Sitting just north of landlocked Armenia, Georgia is the Caucasus state that is geopolitically the closest to Europe, having been granted EU (European Union) candidacy status and having set out on a West-bound path since breaking away from Russia in the nineties.

Despite its clear aspirations of becoming an EU member, Georgia is still miles away from achieving that feat, and this spells great news for digital nomads, as once it does, it will likely enforce stricter entry guidelines.

For now, it has the most generous visa policy in Europe.

colorful houses of tbilisi georgia

Most foreign nationals landing in Georgia – Americans included – can stay for an uninterrupted one-year, and if they wish to ‘renew' their permit for a second year, and third, and so forth, going on a visa run to a neighboring country, such as Armenia or Turkiye, usually suffices.

You read that right. U.S. passport holders basically don't need visas to live in Georgia for various consecutive years, so long as they leave before the current 365-day period expires, and re-enter at a later date (they don't need to spend any specific amount of time outside to be re-admitted).

Young Female Tourist Wearing Winter Clothes In Old Town Tbilisi, Georgia, Eurasia

Similarly to Armenia, Georgia is an incredibly old nation-state with origins lost to time and one that has certainly left its footprint in our shared culture. It is where wine was invented, it is the birthplace of polarizing Soviet leader Stalin, and its abundance of food is unparalleled.

We dare you to hit up any Georgian restaurant in central Tbilisi with the equivalent to $20 in hand, and walk back out not having feasted lavishly on a hearty babushka-cooked comfort dinner: trust us, your wallet, and your tummy, will be the happiest here.

Khachapuri Dish Served In Georgia, Eastern Europe, Western Asia

Expenses in Georgia can total between $1,251 to $2,158 per month, and the varied selection of coffee shops, English-speaking youth, warm, hospitable natives, and the diverse tourist offer certainly make it permanent home material.

‘The Balkans'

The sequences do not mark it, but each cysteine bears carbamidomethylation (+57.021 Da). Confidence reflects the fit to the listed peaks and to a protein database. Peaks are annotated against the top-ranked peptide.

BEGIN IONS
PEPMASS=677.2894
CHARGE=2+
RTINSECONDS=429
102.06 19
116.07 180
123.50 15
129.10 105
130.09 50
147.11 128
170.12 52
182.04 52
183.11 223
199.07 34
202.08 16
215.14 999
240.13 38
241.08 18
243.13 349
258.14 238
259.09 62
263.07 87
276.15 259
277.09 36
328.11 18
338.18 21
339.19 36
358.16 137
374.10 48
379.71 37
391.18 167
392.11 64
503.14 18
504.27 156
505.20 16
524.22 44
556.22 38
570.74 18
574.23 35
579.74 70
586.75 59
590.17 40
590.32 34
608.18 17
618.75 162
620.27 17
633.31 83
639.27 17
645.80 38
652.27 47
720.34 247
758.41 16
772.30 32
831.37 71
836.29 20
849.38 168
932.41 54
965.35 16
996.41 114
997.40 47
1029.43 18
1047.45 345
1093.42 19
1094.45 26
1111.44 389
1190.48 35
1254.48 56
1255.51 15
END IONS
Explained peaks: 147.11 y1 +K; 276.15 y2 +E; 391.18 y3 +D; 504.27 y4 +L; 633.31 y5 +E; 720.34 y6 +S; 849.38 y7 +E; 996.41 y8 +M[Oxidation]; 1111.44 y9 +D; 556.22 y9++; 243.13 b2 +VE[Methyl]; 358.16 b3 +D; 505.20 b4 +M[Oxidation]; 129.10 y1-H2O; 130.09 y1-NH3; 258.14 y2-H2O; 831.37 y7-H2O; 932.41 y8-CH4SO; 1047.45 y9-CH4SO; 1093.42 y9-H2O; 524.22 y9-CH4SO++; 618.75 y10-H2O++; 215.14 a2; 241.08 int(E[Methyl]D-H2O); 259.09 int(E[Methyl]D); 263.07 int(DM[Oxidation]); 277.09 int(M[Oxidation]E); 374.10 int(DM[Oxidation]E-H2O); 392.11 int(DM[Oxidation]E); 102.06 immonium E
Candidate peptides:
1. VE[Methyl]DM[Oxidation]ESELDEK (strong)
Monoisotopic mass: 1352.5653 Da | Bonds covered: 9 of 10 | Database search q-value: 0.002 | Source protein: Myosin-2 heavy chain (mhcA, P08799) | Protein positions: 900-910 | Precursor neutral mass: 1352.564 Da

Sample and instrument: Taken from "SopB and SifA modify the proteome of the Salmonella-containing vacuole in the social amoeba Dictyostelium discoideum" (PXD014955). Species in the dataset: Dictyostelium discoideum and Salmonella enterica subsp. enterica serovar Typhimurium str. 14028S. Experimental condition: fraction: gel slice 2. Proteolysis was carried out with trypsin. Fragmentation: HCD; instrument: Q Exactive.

The last entry is not a country, proper, but rather a collective of countries. The Balkan peninsula comprises much of Southeastern Europe, and it includes up to 11 countries, a majority of which are not in the Schengen Area.

You know where we're going with this. You can essentially split your time between those non-Schengen states, where you can stay for 90 days each and stay up to a whole year, or even longer, so long as you keep jumping country.

Stari Most, Mostar Old Town And The Neretva River On A Sunny Day Seen From Atop The Minaret At Koski Mehmed Pasha Mosque, Mostar, Herzegovina Part Of Bosnia And Herzegovina, Eastern Europe

Now, we know this isn't the best-case scenario for nomads looking to settle, or at least linger a while longer in a single place, but Balkan countries are quite small in size – smaller than the smallest U.S. states – and three months in each is usually more than enough.

What are some of them, you may be wondering? We have:

  • Albania (already mentioned previously);
  • Montenegro, the pearl of the Adriatic. Expect a coastline interspersed with quaint villages and scenic beaches, and total monthly expenses of up to $2,161;
  • Serbia, rich in medieval Orthodox heritage, and represented internationally by Belgrade, hailed as the ‘ New Berlin' due to its energetic nightlife. Living costs range from $1,822 to $2,760;
A Digital Nomad Working From A Cafe At An Unspecified Location
  • Bosnia and Herzegovina, the land of postcard-ready Ottoman bridges and religious quagmire, with living costs estimated at $1,412 to $2,521 per month;
  • North Macedonia, home to the world-famous Lake Ohrid and the quirky, capital-of-kitsch Skopje, costing $1,210 to live every month;
  • Kosovo, a partially-recognized, ethnically-Albanian state with a youthful population and hugely underrated foodie scene ($$1,089.00 to $2,080 monthly).*
*You may have issues entering Serbia on the same trip if you have been to Kosovo first. Learn more about this here.

Bulgaria and Romania were once viable options for extending a stay in Europe beyond the Schengen 90-day limit, but as they have joined the fabled area as of this year, they are bound to become less popular with digital nomads.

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This article originally appeared on TravelOffPath.com